Leading industry bodies dotted all across the UK have joined forces with the Confederation of British Industry (CBI) to offer their insight into how the proposed post-Brexit immigration rules will affect business and ways to overcome the projected shortfalls. This article has been written by Olivia Bridge.
Over 30 lobby groups that represent hundreds of thousands of businesses in the UK have added their signatures to a letter addressed to Home Secretary, Priti Patel on 24 January. The letter demands a “fair and sustainable” immigration system must be in place after Brexit and that the rules must not starve them of workers and talent.
“The economy needs a simple, streamlined and affordable system that meets business’ needs of all sizes, sectors and across all UK regions and nations.”CBI’s letter of immigration priorities
The letter sent by the CBI sets out four key priorities that any immigration system must adhere to in order to protect UK businesses.
The first is the introduction of a minimum salary threshold that “supports the economy and protects wages”. The letter recommends the “tried and tested formula” of a £20,100 financial requirement as this would “protect wages and ensure that shortages in jobs such as technicians, carpenters, translators and care-home managers can be addressed.”
In addition, the letter outlines greater flexibility for skilled workers to enter the country by taking work experience and qualifications into account and the implementation of an additional, temporary visa route.
It also demands a “radically reformed sponsorship process” since the UK’s current sponsorship model is overly convoluted for most businesses to navigate, but essential for them to do so in order to hire foreign talent. Business groups in recent years have lobbied to axe the need for sponsorship altogether.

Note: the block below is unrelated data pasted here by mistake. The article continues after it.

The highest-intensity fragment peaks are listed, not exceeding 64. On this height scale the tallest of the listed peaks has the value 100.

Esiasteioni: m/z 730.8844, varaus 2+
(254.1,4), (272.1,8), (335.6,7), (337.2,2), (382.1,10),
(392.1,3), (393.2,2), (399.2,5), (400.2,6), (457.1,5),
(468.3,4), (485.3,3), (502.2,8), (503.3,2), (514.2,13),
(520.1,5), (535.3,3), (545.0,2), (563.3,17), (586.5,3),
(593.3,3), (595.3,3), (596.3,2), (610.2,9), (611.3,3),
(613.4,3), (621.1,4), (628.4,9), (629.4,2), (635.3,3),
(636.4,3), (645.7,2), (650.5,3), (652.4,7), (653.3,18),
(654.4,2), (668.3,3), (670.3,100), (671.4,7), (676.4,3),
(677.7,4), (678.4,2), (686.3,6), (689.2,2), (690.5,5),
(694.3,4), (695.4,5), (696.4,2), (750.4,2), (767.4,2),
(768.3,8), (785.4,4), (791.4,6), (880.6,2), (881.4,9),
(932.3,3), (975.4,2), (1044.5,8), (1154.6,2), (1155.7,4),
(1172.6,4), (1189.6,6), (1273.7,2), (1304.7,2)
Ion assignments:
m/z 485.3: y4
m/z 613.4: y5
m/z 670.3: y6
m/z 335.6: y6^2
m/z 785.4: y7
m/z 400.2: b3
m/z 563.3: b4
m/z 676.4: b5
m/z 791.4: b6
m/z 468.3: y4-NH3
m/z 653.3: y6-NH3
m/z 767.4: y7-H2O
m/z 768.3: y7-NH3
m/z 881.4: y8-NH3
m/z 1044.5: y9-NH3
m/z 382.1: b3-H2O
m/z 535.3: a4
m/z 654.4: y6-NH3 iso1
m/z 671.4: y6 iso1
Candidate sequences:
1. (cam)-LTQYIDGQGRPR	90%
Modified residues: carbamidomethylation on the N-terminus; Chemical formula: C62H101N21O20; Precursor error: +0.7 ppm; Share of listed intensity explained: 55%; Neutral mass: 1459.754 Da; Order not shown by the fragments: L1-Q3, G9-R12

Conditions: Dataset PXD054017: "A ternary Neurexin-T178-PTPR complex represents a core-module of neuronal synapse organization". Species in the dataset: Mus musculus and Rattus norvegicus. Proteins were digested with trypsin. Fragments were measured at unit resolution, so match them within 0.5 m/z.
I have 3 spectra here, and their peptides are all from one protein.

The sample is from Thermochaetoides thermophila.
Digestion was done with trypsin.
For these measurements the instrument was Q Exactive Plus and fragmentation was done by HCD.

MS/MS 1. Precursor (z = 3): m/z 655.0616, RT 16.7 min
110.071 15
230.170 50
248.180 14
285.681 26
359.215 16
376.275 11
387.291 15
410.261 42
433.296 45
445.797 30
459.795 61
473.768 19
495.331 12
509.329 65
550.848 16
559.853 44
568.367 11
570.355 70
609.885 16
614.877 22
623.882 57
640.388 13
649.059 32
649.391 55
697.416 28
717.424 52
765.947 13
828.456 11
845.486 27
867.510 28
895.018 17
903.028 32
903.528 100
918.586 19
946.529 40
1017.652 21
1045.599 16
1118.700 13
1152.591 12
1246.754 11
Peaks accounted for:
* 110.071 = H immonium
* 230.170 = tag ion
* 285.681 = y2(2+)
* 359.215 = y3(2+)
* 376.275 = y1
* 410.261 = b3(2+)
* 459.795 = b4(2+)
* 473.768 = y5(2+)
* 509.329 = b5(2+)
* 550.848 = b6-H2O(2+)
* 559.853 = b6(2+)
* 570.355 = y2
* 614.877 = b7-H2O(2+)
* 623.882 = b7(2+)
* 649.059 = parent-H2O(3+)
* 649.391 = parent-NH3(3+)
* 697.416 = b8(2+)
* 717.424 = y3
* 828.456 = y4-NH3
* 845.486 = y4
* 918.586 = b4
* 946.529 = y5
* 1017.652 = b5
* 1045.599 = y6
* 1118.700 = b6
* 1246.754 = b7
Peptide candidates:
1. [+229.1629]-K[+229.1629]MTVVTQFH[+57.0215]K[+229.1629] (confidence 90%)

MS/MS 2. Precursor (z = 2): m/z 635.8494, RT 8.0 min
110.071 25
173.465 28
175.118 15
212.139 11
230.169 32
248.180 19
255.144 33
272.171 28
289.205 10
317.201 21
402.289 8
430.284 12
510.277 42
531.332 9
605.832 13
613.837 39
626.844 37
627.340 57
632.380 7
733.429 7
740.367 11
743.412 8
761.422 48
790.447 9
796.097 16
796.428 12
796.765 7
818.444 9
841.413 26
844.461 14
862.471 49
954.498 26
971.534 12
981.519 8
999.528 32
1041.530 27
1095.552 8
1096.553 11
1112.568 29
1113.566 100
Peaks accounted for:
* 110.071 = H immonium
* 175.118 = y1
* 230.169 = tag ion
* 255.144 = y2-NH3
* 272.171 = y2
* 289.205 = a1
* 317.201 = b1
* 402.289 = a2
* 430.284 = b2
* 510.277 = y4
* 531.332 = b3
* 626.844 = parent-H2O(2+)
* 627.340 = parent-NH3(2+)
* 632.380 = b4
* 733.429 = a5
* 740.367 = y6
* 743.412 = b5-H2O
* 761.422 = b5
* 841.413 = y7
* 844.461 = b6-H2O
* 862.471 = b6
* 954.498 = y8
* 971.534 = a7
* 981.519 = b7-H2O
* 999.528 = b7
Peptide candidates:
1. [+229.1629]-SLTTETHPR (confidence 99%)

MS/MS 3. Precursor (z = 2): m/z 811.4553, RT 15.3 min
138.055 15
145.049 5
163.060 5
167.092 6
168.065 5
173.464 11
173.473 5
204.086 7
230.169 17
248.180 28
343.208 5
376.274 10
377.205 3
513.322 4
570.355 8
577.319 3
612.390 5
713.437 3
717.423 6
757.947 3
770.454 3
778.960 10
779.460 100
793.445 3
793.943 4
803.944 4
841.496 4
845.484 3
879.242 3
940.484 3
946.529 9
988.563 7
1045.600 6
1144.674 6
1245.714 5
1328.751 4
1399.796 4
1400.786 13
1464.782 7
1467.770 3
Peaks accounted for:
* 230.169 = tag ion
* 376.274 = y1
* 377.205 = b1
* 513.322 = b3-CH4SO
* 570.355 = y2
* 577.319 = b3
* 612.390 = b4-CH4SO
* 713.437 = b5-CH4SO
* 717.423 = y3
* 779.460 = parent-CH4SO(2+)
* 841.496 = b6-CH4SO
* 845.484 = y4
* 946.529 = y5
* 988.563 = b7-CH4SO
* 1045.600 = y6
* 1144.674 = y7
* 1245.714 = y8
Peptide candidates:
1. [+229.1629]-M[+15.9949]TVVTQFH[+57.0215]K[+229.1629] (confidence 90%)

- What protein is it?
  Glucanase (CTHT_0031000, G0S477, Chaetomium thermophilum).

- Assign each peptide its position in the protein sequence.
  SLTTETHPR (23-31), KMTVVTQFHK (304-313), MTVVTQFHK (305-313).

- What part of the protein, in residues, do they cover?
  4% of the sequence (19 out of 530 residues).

The letter does note that Boris Johnson’s recent announcement to drop the £30,000 minimum salary requirement for those seeking a Work Visa, the abolition of net migration targets and the introduction of a Post-Study Work Visa for international graduates in the UK has “increased optimism” into how the immigration rules will function.
“It [has] sent positive and important signals around the world that the UK is open for business”, it notes.
At the moment, Europeans can continue to exercise their Free Movement rights in the UK by coming to live, work or retire in the country. However, they will need to register for Settled or Pre-Settled Status before the deadline which coincides with the post-Brexit immigration rules that come immediately into effect as of 1 January 2021.
It isn’t the first-time businesses have warned the loss of Free Movement is particularly short-sighted to maintaining and recruiting staff, which in turn implicates grave profit losses and an even wider deficit to the British economy as a whole. This is mainly driven by the post-Brexit immigration rules that was published under former Prime Minister, Theresa May, in 2018. In the absence of updated information, it has been a long held suspicion that foreign workers will need to earn £30,000 to be eligible for a Work Visa in the UK after Brexit, similarly to that of non-EU international workers today.
It isn’t the first-time businesses have warned the loss of Free Movement is particularly short-sighted to maintaining and recruiting staff
The letter continued: “The economy needs a simple, streamlined and affordable system that meets business’ needs of all sizes, sectors and across all UK regions and nations.
We look forward to working with the new government to inform the detailed design of a new immigration system in a way that commands public confidence and supports the UK’s global ambitions”.
Those who have signed the letter include the Advertising Association, British Beer and Pub Association (BBPA), British Chambers of Commerce (BCC), the British Constructional Steelwork Association (BCSA), Federation of Master Builders (FMB), techUK, UK Fashion & Textile Association (UKFT), the Motorsport Industry Association (MIA) and UK Hospitality among many others.